“The origins of slavery started in the U.K., for better or worse,” Asante said.

Although Belle is in fact heiress to the family fortune, due to her race she is shunned from family meals with outsiders, and her chances of finding an understanding future husband are grim.

“This is one of those stories I like to call ‘hidden figure stories’ that are based on truth but people have no idea they exist,” Asante said following the screening. “I think the reality is history is always written about those who have the power at the time, and they were usually white and usually male,” she said.

Asante said her producing partner on the film, Damian Jones, is married to an African-American. The couple once traveled to Lord Mansfield’s hometown in Scotland where they saw a painting he commissioned of Belle and her white cousin, Elizabeth, portrayed in the film by Sarah Gadon. That visit became the genesis for “Belle.”

“When I looked at the painting, I saw two English roses. And just like roses come in many types, I wanted to present to the audience a very British period drama but also an English rose that you may not have seen before,” Asante said. “She was a woman and she was British, but I wanted Elizabeth there to show exactly what [Belle] did not have access to.”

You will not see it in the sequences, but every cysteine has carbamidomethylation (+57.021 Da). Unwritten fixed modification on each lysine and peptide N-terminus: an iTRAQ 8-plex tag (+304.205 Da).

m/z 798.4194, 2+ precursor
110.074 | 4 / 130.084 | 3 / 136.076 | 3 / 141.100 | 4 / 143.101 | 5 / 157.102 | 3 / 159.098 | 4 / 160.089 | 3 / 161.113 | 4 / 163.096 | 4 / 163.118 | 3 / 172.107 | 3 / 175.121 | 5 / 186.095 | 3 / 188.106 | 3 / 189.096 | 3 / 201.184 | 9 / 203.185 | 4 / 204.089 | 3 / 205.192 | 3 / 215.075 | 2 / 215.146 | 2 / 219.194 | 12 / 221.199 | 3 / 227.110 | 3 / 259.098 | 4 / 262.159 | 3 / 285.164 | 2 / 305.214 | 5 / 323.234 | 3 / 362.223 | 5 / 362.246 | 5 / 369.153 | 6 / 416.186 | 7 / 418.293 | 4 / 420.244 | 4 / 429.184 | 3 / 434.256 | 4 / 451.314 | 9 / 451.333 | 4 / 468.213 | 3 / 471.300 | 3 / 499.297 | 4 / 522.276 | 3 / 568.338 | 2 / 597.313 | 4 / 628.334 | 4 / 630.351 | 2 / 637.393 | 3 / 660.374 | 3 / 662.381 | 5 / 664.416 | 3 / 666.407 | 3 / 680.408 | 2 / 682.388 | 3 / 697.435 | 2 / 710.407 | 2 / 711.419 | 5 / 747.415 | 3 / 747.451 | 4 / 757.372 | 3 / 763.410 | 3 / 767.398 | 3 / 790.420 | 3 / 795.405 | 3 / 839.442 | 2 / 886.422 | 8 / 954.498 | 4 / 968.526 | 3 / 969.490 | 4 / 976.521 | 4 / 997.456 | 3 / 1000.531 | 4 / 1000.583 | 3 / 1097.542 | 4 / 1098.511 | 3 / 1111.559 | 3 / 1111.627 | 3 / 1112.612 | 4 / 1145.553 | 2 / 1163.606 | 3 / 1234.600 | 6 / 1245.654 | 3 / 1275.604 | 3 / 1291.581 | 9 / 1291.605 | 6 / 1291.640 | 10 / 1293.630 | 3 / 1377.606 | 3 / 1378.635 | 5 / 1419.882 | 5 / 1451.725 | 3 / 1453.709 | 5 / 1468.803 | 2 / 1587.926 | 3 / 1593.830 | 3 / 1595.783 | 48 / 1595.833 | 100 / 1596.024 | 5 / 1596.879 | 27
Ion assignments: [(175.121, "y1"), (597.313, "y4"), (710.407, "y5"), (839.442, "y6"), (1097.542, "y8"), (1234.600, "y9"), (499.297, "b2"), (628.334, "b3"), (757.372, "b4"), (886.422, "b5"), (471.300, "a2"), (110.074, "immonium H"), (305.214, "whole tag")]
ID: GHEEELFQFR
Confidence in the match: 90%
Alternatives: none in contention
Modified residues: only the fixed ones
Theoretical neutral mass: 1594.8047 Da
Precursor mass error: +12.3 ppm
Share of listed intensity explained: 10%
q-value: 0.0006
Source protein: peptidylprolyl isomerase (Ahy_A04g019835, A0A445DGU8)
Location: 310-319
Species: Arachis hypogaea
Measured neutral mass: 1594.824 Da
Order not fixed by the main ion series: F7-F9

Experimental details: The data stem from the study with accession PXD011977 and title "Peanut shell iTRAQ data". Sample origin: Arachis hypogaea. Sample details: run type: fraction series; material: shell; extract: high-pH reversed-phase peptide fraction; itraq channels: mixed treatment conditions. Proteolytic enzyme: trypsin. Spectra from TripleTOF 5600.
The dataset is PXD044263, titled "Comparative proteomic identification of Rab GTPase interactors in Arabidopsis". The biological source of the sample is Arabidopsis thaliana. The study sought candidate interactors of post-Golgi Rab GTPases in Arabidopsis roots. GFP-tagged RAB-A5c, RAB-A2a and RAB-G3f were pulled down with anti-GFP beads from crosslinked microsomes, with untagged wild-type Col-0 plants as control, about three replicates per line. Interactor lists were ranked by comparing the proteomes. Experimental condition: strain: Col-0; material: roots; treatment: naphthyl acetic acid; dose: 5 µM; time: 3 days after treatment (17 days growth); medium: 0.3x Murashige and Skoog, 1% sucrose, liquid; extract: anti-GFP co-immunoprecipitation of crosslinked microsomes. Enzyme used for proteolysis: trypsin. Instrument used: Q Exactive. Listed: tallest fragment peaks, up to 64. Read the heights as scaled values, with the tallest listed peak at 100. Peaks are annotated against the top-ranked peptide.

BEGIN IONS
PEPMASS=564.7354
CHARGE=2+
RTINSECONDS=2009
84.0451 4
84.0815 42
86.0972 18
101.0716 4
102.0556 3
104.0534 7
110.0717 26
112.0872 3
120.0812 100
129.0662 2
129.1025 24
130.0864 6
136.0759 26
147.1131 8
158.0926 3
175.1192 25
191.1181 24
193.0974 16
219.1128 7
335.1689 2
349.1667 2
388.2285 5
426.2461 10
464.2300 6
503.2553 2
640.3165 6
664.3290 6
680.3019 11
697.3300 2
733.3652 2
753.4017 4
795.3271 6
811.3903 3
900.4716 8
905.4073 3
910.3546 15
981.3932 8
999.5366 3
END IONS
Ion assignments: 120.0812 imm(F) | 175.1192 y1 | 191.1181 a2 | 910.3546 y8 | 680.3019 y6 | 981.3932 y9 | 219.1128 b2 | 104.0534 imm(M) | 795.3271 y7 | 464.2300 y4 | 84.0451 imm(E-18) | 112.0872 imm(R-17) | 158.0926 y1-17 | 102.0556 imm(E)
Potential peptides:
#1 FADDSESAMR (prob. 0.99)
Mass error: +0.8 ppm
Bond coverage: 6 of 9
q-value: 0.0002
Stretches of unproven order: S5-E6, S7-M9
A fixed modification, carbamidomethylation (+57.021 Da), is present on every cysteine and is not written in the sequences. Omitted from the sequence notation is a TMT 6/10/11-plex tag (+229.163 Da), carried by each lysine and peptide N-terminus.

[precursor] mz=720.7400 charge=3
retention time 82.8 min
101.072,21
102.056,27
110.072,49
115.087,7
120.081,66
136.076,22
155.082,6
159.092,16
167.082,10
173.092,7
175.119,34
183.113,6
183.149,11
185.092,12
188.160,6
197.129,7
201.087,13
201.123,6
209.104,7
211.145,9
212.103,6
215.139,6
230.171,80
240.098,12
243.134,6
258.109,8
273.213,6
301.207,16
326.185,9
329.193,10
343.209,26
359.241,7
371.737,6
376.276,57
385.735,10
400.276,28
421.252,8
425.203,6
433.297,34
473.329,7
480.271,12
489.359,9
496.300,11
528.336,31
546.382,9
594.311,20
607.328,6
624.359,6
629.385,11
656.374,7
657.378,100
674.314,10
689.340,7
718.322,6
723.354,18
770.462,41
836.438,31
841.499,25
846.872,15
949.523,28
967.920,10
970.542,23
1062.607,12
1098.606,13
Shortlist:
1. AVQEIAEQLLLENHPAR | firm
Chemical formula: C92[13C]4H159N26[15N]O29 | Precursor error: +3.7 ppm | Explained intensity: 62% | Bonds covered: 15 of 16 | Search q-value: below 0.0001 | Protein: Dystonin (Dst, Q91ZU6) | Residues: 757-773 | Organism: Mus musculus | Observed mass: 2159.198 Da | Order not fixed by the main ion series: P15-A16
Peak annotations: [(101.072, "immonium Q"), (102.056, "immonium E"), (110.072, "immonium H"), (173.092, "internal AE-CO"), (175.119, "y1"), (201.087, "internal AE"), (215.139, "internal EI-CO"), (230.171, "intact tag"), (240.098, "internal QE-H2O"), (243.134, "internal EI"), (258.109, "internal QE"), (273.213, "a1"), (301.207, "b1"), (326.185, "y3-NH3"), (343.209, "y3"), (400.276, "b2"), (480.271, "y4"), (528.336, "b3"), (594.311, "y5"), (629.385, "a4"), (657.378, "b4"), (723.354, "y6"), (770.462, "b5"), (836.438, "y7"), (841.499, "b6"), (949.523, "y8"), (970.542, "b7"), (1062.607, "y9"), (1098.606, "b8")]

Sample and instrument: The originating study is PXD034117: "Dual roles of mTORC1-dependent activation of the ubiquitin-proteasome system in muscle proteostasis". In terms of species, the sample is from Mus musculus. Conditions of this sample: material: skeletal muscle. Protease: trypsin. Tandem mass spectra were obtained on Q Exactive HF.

Asante also felt the film could speak to young women and teenagers facing pressures to conform to certain societal standards of beauty.

“The big question is how you bring up that issue of nonacceptance…in a very gentle British period drama,” she said. “I wanted a love story where the love was between [Belle] and herself. And how self-love emerges.”

She also said the the father-daughter dynamic between Belle and her great-uncle, Lord Mansfield, was an homage to Asante’s own father, who passed away during the film’s production.

Asked if the “tide is changing” to seeing more women of color represented in period dramas, Asante said she feels partly responsible for such a shift, but more work needs to be done.

“Get your work seen,” she responded to a question from an audience member about what women can do to make their voices heard. Asante said it is now as simple as using an iPhone to make a film and post it online. She added that she herself never even went to film school.

“If Roger were here, this is [a film] we would be watching with our hands together,” Chaz Ebert said of her own mixed-race marriage to the late film critic, adding she saw “Belle” for the first time not long after her husband’s passing. “I felt like he was sitting there watching the film with me.

“I never told anybody that—except I’m telling everybody tonight.”